8 Aug 06
Martyn See’s documentary on Singapore Democratic Party secretary-general Chee Soon Juan, entitled ‘Singapore Rebel’, had sparked the investigation after the censors board classified it as a “party political film.”
Singapore’s Films Act prohibits the making and distribution of films containing partisan political references or comments.
The offence carries a penalty of up to two years in jail or a fine of up to 100,000 Singapore dollars (63,694 US).
Police have also confiscated the tapes of the documentary and the camera used to film it.
“Following a police report filed by the Board of Film Censors … police conducted a thorough investigation and has since presented its findings to the Attorney-General’s Chambers,” the police said in a statement.
“In consultation with the Attorney-Generals Chambers, a warning has been issued to Mr. See on 7 August 2006 in lieu of prosecution for producing a party political film,” it said.
The 26-minute film showed Chee being arrested by the police for speaking without a permit and talking about his campaign for greater political freedoms in Singapore.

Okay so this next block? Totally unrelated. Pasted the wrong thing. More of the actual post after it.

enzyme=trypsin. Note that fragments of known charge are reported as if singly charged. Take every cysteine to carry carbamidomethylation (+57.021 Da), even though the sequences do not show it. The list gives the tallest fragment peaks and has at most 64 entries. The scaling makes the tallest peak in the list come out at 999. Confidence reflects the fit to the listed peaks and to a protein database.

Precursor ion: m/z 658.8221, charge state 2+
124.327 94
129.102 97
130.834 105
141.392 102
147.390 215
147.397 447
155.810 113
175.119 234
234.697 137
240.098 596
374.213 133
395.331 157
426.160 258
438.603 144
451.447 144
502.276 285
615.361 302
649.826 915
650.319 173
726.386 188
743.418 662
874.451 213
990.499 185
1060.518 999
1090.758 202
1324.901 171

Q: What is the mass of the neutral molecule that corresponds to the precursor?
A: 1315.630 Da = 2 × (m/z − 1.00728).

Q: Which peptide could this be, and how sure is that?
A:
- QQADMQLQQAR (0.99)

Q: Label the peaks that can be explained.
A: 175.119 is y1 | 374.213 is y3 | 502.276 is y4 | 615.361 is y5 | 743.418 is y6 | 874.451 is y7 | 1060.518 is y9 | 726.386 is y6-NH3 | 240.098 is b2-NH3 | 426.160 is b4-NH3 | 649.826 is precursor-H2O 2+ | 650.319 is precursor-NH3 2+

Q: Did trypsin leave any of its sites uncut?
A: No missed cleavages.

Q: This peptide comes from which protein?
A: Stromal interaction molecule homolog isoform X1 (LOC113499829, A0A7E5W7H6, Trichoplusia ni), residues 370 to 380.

It was withdrawn for screening at an international film festival here last year, but has been shown at human rights festivals in the United States and New Zealand.
Singapore has often been criticised by human rights and media groups for maintaining strict political controls despite its rapid modernisation.
The Bangkok-based Southeast Asian Press Alliance had said the See case highlighted “the harshness of Singaporean state practices and laws in stifling free expression.”
But the government says the strict laws are necessary to maintain law and order — a pillar of the country’s economic prosperity.